This ticket is a First Class Off Peak ticket between Manchester Stations and London Terminals, using Any Permitted Route.

I actually used it between Manchester Piccadilly and London Euston stations, but I could have used the ticket to go via Birmingham and then take Chiltern Railways from Birmingham to London Marylebone.

I think the general rule is if your ticket is marked Any Permitted Route and you keep going in the same direction, most routes are possible.

I always ask first, as some companies have different rules.

Visiting Bicester Village, Oxford And Windsor In One Day

The Hong Kong family I met were visiting Oxford and Bicester Village.

The best way to do this is to make sure you have a Day Return ticket  between London Terminals and Oxford, which is marked Any Permissible Route.

This will enable you to do the following three journeys.

  • London Paddington to Oxford.
  • Oxford to Bicester Village
  • Bicester Village to London Marylebone.

With a Railcard, this ticket will cost £18.10.

If you want to visit Windsor, this can be done on the outward journey, by splitting the trip at Slough. There is a branch line to Windsor at Slough worked by a shuttle train, which costs £1.90 for a return trip with a Railcard.

Ranger And Rover Tickets

Check these tickets out, if you’re staying in a town or city for a few days, as they may be a cheaper option.

The various Rovers and Rangers are detailed on this web page.

London

The Oyster card in London is dying.

  • But don’t worry, as the same prices are available by using a contactless bank card.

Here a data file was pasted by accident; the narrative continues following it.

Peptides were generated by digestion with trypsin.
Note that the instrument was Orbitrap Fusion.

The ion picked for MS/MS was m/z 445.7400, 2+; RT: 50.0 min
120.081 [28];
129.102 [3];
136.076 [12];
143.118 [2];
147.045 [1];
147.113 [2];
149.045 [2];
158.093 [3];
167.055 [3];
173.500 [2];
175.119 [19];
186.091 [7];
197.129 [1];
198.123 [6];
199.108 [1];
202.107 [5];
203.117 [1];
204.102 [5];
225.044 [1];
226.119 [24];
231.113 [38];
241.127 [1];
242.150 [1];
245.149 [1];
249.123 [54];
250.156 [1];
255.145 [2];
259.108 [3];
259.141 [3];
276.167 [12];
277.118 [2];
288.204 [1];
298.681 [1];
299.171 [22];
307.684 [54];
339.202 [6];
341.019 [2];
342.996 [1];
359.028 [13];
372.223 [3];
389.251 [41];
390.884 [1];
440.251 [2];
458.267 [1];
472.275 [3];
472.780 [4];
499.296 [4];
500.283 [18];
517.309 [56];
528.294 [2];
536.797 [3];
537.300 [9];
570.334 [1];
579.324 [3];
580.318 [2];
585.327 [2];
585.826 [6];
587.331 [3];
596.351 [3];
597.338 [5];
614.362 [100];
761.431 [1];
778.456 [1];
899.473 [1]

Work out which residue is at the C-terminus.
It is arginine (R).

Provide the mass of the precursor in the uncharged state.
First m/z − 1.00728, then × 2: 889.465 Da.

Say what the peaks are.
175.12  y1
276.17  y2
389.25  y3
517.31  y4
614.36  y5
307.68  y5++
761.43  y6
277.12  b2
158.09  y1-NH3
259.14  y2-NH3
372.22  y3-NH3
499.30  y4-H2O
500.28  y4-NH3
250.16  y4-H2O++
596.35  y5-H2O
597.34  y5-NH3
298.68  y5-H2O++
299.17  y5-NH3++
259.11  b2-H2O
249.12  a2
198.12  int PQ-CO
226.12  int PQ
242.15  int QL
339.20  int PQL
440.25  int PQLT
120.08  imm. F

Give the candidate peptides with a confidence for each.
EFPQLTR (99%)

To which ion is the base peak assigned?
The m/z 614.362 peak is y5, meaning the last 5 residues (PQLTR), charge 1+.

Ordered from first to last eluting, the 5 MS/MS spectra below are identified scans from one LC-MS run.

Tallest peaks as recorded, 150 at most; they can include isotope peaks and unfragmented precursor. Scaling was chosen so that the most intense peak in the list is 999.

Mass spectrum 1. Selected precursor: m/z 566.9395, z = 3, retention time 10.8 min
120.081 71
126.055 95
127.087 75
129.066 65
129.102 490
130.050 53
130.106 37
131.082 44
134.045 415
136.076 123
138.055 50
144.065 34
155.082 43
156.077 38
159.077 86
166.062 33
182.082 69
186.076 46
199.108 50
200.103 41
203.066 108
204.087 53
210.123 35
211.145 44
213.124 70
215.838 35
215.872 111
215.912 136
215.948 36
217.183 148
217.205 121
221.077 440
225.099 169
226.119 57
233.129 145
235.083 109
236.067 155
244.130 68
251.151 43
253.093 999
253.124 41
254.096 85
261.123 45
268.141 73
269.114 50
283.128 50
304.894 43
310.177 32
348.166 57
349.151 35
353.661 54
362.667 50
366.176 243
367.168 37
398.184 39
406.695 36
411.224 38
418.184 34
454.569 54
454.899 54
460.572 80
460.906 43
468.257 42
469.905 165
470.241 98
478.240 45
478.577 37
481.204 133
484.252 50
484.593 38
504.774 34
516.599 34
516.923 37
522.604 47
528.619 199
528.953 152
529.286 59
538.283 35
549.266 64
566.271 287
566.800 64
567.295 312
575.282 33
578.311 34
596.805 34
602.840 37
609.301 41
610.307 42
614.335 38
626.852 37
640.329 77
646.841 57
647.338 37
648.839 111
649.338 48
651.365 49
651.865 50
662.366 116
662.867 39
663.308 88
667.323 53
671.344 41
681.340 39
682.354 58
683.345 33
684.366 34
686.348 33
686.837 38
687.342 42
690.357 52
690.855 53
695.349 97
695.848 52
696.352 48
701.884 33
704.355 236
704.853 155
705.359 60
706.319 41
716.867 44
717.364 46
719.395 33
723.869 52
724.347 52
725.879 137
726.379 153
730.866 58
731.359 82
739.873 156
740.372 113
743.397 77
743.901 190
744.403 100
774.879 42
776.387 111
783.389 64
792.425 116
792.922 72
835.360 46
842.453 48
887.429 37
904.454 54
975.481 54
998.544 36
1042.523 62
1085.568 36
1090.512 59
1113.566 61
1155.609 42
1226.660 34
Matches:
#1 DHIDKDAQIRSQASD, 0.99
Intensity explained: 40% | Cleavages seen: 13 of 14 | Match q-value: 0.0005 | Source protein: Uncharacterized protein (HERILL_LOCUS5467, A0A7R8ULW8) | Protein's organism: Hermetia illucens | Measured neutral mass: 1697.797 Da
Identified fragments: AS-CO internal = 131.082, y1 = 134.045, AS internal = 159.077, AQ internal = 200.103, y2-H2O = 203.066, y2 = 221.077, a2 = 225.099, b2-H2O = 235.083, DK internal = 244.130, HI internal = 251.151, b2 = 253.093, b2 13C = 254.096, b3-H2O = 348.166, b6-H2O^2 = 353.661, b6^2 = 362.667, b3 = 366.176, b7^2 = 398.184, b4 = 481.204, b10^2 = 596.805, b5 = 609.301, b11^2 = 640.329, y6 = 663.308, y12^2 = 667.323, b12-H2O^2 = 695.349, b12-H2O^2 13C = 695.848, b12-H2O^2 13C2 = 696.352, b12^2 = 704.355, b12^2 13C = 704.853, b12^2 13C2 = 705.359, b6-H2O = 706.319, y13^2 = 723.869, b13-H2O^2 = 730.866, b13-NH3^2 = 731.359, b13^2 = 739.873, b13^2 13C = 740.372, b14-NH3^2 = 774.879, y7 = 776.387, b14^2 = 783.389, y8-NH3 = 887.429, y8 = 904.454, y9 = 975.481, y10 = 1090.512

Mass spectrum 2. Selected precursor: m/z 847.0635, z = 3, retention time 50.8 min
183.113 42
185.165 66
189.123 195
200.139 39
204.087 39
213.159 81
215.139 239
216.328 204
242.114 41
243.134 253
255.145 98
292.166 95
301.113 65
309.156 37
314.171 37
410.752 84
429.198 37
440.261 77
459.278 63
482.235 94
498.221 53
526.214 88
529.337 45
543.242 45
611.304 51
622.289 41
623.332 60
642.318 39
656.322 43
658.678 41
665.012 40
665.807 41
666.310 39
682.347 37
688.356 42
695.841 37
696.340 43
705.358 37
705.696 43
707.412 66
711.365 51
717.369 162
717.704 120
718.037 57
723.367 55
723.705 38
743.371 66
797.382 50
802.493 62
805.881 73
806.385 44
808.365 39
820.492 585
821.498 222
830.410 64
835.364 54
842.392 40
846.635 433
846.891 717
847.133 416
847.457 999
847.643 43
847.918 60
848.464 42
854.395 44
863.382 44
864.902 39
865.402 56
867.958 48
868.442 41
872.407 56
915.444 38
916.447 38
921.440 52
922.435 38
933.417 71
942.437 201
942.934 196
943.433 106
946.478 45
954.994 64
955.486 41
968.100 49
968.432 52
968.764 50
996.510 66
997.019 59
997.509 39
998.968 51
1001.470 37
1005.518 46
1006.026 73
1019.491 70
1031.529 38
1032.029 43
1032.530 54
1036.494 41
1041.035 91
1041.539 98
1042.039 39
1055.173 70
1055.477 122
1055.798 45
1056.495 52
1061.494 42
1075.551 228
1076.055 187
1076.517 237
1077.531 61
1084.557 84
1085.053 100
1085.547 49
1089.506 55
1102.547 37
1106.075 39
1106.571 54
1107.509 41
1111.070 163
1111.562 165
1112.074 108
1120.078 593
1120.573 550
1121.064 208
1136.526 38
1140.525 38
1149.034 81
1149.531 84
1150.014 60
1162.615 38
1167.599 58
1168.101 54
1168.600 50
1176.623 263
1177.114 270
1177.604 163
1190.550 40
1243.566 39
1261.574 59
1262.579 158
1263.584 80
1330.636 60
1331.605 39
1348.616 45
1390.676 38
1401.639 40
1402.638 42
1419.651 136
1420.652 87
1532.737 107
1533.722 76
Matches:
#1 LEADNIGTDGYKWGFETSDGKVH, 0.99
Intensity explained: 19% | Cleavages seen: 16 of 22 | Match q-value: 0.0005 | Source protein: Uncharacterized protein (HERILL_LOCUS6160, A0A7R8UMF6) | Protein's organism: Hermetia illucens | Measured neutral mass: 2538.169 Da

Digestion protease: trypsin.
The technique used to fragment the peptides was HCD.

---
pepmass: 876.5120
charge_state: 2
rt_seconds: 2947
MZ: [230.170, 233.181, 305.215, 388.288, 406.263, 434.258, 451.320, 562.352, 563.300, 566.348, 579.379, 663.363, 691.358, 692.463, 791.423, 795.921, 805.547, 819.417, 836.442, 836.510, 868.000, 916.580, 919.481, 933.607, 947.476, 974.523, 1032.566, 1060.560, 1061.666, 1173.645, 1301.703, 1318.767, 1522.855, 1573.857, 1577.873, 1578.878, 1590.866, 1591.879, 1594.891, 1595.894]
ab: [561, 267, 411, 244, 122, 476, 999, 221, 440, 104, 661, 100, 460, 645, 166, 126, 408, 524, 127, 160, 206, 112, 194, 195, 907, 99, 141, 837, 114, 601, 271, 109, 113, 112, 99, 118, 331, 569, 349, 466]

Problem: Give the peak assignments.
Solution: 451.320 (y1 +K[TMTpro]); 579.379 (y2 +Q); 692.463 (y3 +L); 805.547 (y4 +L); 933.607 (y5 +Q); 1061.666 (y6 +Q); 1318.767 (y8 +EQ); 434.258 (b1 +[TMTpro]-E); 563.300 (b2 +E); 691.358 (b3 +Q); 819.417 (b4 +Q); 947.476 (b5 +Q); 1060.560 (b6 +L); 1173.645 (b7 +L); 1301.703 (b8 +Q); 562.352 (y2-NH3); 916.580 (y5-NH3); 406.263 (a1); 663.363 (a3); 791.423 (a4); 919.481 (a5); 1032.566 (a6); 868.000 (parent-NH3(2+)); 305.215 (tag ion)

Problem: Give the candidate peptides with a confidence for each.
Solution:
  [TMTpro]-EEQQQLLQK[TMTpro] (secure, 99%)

• Contctless bank cards have the same daily and weekly cap as Oyster.
  • Contactless bank cards also work on the Underground, Overground, buses, Docklands Light Railway and the Emirates Air Line.
  • You can now use contactless bank cards at London City, Gatwick, Heathrow and Luton Airports.
  • If you want to use Gatwick and Heathrow Express services, these can be accessed using contactless ticketing too!

It appears there are very few complaints.

If you want to read a detailed analysis of London ticketing, read this page on the Finding The Universe web site.

Summing-Up

I shall be adding to this page, as it is only a rough general guide.

Use the Contact form to send any suggestions or questions.

 

 

 

July 18, 2019 Posted by | Transport | , , , , , , | 2 Comments

An Outing To Oxford

I do a bit of research for a Californian lawyer, who helps small and medium-sized high-tech and other ventures setup in the UK.

He likes my opinion on the plans of start-ups and established businesses with respect to their location in the UK.

A couple of days ago, I received this e-mail.